SERAP drags INEC to court over failure to prosecute electoral offenders

Socio-Economic Rights and Accountability Project, SERAP, has filed a lawsuit against the Independent National Electoral Commission, INEC, “over the failure to arrest and prosecute suspected perpetrators of grave electoral offences in the recently concluded off-cycle governorship elections in Kogi, Imo and Bayelsa states.”

In the suit number FHC/ABJ/CS/1694/2023 filed last Friday at the Federal High Court in Abuja, SERAP is seeking: “an order of mandamus to direct and compel INEC to probe the allegations of electoral offences, including electoral violence, in the off-cycle governorship elections in Kogi, Imo and Bayelsa states.

“An order of mandamus to compel INEC to promptly and effectively prosecute suspected perpetrators of these grave electoral offences, and bring to justice anyone who sponsored, aided and abetted them.

“An order of mandamus to compel INEC to disclose spending details on the off-cycle governorship elections in Kogi, Imo and Bayelsa States, including the specific amount spent to conduct voter and civic education and details of the activities carried out in the three states.”

In the suit, SERAP is arguing that: “There is a legitimate public interest in ensuring accountability for the grave electoral offences in Kogi, Imo and Bayelsa states. Granting the reliefs sought would compel INEC to live up to its constitutional and statutory responsibilities and end the impunity of electoral offenders.”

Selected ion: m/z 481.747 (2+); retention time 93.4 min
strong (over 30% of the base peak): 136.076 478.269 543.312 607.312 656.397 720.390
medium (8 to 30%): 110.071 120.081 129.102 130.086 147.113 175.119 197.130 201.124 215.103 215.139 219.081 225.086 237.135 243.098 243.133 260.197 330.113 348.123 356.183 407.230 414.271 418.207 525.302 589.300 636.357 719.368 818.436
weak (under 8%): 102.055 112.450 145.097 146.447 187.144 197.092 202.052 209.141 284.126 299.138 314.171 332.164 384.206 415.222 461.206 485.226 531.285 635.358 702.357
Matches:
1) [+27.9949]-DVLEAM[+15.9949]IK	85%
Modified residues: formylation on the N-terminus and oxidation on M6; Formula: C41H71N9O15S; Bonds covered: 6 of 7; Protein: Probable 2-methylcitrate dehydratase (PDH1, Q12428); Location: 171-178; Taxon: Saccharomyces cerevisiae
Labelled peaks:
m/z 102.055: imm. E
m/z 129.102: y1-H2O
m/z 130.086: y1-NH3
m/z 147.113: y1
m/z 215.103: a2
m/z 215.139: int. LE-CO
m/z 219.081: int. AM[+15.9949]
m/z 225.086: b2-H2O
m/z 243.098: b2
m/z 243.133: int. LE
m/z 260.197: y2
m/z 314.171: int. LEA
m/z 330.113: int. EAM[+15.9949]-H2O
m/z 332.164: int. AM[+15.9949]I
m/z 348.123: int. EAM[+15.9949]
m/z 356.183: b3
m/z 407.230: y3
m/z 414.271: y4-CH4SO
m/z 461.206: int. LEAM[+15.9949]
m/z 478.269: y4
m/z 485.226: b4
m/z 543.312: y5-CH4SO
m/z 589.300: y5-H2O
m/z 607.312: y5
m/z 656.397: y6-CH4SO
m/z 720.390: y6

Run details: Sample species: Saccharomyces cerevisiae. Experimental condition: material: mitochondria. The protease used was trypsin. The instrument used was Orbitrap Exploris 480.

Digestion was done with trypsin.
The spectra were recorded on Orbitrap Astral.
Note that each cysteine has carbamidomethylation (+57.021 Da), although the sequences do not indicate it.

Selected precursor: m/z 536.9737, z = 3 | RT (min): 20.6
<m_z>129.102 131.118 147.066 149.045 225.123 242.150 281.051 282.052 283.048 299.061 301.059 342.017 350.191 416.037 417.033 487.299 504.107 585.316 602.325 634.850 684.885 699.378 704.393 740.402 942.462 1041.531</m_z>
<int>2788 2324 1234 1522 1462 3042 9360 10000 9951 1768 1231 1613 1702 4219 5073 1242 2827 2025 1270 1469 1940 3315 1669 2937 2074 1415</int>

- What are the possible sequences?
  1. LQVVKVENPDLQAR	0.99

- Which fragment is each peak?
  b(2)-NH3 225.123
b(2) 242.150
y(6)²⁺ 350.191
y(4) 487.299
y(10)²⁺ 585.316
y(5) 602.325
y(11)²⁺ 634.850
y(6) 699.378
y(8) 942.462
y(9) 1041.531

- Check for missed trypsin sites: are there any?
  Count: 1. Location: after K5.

It also argued that, “The recurring cases of electoral bribery and violence make a mockery of Nigeria’s electoral process and participatory democracy. The electoral offences in Bayelsa, Kogi and Imo states show that INEC has learnt little or nothing from the well-documented problems during the 2023 general elections.”

The suit filed on behalf of SERAP by its lawyers, Kolawole Oluwadare and Andrew Nwankwo, argued that: “INEC has constitutional and statutory duties to ensure accountability for electoral offences in the country, and to guarantee the effective enjoyment of the citizens’ right to vote in future elections.

“The right to vote is fundamental and is the essence of a democratic society, and any restrictions on that right strike at the heart of representative government. Nigerians should have the final say in the election of governmental officials.

“Persistent cases of electoral offences in the country’s elections gravely violate Nigerians’ right to vote, which is central to the effective participation of every citizen.”

However, no date has been fixed for the hearing of the suit.